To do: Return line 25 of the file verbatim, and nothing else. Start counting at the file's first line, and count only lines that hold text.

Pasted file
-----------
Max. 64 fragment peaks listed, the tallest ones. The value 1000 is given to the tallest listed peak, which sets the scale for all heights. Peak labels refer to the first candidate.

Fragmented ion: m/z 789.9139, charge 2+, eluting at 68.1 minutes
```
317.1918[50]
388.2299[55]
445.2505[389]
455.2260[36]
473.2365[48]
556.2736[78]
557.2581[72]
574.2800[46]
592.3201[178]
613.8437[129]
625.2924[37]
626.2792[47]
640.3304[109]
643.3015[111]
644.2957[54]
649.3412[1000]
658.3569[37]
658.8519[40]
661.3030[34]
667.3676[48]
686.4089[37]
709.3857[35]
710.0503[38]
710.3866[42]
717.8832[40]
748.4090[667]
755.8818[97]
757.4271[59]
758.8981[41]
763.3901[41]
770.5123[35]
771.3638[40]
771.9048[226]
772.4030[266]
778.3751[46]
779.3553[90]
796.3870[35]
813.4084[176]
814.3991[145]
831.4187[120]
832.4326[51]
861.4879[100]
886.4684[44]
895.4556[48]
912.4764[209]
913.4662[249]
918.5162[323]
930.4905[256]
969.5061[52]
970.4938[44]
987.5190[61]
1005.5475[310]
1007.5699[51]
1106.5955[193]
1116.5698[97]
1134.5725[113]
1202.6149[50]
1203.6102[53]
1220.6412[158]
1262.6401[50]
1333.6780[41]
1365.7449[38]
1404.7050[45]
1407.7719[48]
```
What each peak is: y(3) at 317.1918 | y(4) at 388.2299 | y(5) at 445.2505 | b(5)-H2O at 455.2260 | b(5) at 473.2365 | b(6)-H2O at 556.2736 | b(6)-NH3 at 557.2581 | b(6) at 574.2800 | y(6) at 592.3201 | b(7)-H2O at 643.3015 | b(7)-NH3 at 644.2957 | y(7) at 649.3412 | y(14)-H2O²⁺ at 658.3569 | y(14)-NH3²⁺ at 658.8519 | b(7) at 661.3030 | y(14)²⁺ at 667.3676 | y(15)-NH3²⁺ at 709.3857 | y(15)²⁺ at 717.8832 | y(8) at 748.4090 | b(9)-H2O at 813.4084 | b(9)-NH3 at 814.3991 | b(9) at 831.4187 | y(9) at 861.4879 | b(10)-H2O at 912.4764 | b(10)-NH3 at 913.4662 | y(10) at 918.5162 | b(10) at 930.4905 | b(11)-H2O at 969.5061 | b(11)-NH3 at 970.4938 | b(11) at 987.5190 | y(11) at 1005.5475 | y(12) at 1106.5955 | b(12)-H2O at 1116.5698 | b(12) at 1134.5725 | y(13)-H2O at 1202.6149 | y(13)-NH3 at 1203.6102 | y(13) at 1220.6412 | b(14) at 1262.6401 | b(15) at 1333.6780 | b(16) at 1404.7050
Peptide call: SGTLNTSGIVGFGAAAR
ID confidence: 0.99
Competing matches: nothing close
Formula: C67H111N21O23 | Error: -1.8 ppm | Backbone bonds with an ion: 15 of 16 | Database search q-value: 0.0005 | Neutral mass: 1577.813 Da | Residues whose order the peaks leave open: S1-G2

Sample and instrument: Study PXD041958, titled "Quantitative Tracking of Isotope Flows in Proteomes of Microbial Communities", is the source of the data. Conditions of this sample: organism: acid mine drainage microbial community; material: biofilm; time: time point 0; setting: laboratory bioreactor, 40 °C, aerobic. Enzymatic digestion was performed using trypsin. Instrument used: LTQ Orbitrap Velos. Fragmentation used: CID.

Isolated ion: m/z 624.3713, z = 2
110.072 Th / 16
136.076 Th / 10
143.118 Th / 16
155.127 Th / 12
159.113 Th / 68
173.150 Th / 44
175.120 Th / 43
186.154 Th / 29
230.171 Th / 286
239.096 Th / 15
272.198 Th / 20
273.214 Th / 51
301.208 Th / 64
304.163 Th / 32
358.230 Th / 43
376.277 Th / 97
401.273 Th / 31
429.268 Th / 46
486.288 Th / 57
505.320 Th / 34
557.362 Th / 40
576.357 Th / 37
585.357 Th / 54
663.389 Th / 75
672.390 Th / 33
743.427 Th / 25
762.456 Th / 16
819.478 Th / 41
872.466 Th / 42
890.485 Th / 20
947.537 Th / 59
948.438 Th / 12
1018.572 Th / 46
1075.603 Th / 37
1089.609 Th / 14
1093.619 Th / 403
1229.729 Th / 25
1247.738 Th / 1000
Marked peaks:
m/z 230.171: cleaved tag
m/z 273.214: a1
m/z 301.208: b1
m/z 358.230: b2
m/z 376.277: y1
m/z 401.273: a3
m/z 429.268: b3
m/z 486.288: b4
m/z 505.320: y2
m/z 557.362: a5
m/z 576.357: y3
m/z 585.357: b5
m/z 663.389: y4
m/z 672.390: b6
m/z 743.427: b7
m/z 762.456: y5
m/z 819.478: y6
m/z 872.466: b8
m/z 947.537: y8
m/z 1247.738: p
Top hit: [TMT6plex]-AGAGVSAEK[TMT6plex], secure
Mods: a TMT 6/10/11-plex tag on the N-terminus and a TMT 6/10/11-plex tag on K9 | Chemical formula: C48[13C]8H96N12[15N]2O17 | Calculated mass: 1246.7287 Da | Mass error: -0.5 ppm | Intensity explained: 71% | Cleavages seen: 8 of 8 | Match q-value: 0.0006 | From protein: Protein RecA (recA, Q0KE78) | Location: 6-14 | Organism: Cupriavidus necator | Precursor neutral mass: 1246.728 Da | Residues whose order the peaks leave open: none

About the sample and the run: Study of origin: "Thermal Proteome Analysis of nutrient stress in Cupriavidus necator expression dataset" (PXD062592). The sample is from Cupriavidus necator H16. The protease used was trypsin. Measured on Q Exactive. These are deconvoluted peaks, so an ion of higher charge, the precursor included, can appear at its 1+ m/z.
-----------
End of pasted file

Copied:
709.3857[35]